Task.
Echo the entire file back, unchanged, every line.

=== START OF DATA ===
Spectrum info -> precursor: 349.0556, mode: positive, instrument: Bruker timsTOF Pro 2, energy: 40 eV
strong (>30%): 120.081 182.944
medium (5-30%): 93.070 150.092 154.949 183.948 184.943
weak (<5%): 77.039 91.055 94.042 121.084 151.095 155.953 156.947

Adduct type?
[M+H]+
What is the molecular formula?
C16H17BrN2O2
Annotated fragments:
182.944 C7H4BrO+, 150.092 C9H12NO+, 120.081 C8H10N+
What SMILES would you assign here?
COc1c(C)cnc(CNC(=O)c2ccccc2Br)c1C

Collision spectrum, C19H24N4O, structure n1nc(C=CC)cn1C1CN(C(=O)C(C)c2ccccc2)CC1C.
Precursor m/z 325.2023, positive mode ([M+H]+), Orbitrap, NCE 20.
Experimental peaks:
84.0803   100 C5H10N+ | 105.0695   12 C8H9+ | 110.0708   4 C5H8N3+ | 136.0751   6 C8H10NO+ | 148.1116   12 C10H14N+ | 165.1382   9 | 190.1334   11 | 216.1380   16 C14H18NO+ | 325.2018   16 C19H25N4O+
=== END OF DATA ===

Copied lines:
Spectrum info -> precursor: 349.0556, mode: positive, instrument: Bruker timsTOF Pro 2, energy: 40 eV
strong (>30%): 120.081 182.944
medium (5-30%): 93.070 150.092 154.949 183.948 184.943
weak (<5%): 77.039 91.055 94.042 121.084 151.095 155.953 156.947

Adduct type?
[M+H]+
What is the molecular formula?
C16H17BrN2O2
Annotated fragments:
182.944 C7H4BrO+, 150.092 C9H12NO+, 120.081 C8H10N+
What SMILES would you assign here?
COc1c(C)cnc(CNC(=O)c2ccccc2Br)c1C

Collision spectrum, C19H24N4O, structure n1nc(C=CC)cn1C1CN(C(=O)C(C)c2ccccc2)CC1C.
Precursor m/z 325.2023, positive mode ([M+H]+), Orbitrap, NCE 20.
Experimental peaks:
84.0803   100 C5H10N+ | 105.0695   12 C8H9+ | 110.0708   4 C5H8N3+ | 136.0751   6 C8H10NO+ | 148.1116   12 C10H14N+ | 165.1382   9 | 190.1334   11 | 216.1380   16 C14H18NO+ | 325.2018   16 C19H25N4O+